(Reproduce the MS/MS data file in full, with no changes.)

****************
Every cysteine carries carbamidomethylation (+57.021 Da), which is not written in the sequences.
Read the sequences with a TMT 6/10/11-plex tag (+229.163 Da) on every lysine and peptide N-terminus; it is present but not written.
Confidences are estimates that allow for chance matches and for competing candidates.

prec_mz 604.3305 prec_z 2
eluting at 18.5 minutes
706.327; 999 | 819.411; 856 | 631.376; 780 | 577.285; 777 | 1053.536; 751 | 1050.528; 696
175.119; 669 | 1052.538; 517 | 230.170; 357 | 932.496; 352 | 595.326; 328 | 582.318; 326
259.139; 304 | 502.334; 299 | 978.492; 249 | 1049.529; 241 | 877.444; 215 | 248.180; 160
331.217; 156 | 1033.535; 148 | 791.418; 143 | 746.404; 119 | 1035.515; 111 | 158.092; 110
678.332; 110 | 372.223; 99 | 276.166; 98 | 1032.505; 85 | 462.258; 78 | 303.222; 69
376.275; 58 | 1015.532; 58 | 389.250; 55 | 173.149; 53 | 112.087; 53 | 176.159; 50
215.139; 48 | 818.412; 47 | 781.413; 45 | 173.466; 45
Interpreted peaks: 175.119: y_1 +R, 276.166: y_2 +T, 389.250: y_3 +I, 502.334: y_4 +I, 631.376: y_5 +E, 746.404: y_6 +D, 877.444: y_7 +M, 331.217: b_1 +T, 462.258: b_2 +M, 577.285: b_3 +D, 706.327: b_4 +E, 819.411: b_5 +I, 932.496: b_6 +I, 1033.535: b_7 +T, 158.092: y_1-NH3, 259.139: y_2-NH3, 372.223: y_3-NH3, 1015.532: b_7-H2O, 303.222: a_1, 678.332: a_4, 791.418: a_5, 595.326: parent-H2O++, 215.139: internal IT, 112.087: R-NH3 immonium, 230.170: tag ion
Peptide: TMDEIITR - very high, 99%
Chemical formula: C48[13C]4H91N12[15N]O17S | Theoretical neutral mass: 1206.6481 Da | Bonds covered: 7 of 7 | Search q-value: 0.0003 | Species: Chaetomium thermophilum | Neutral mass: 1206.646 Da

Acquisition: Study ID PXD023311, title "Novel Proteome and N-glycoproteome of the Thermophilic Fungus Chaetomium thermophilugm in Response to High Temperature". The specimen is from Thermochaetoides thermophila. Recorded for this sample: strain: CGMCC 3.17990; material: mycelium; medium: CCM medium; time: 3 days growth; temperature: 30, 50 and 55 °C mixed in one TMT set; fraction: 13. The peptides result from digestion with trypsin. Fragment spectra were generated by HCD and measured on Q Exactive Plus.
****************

Every cysteine carries carbamidomethylation (+57.021 Da), which is not written in the sequences.
Read the sequences with a TMT 6/10/11-plex tag (+229.163 Da) on every lysine and peptide N-terminus; it is present but not written.
Confidences are estimates that allow for chance matches and for competing candidates.

prec_mz 604.3305 prec_z 2
eluting at 18.5 minutes
706.327; 999 | 819.411; 856 | 631.376; 780 | 577.285; 777 | 1053.536; 751 | 1050.528; 696
175.119; 669 | 1052.538; 517 | 230.170; 357 | 932.496; 352 | 595.326; 328 | 582.318; 326
259.139; 304 | 502.334; 299 | 978.492; 249 | 1049.529; 241 | 877.444; 215 | 248.180; 160
331.217; 156 | 1033.535; 148 | 791.418; 143 | 746.404; 119 | 1035.515; 111 | 158.092; 110
678.332; 110 | 372.223; 99 | 276.166; 98 | 1032.505; 85 | 462.258; 78 | 303.222; 69
376.275; 58 | 1015.532; 58 | 389.250; 55 | 173.149; 53 | 112.087; 53 | 176.159; 50
215.139; 48 | 818.412; 47 | 781.413; 45 | 173.466; 45
Interpreted peaks: 175.119: y_1 +R, 276.166: y_2 +T, 389.250: y_3 +I, 502.334: y_4 +I, 631.376: y_5 +E, 746.404: y_6 +D, 877.444: y_7 +M, 331.217: b_1 +T, 462.258: b_2 +M, 577.285: b_3 +D, 706.327: b_4 +E, 819.411: b_5 +I, 932.496: b_6 +I, 1033.535: b_7 +T, 158.092: y_1-NH3, 259.139: y_2-NH3, 372.223: y_3-NH3, 1015.532: b_7-H2O, 303.222: a_1, 678.332: a_4, 791.418: a_5, 595.326: parent-H2O++, 215.139: internal IT, 112.087: R-NH3 immonium, 230.170: tag ion
Peptide: TMDEIITR - very high, 99%
Chemical formula: C48[13C]4H91N12[15N]O17S | Theoretical neutral mass: 1206.6481 Da | Bonds covered: 7 of 7 | Search q-value: 0.0003 | Species: Chaetomium thermophilum | Neutral mass: 1206.646 Da

Acquisition: Study ID PXD023311, title "Novel Proteome and N-glycoproteome of the Thermophilic Fungus Chaetomium thermophilugm in Response to High Temperature". The specimen is from Thermochaetoides thermophila. Recorded for this sample: strain: CGMCC 3.17990; material: mycelium; medium: CCM medium; time: 3 days growth; temperature: 30, 50 and 55 °C mixed in one TMT set; fraction: 13. The peptides result from digestion with trypsin. Fragment spectra were generated by HCD and measured on Q Exactive Plus.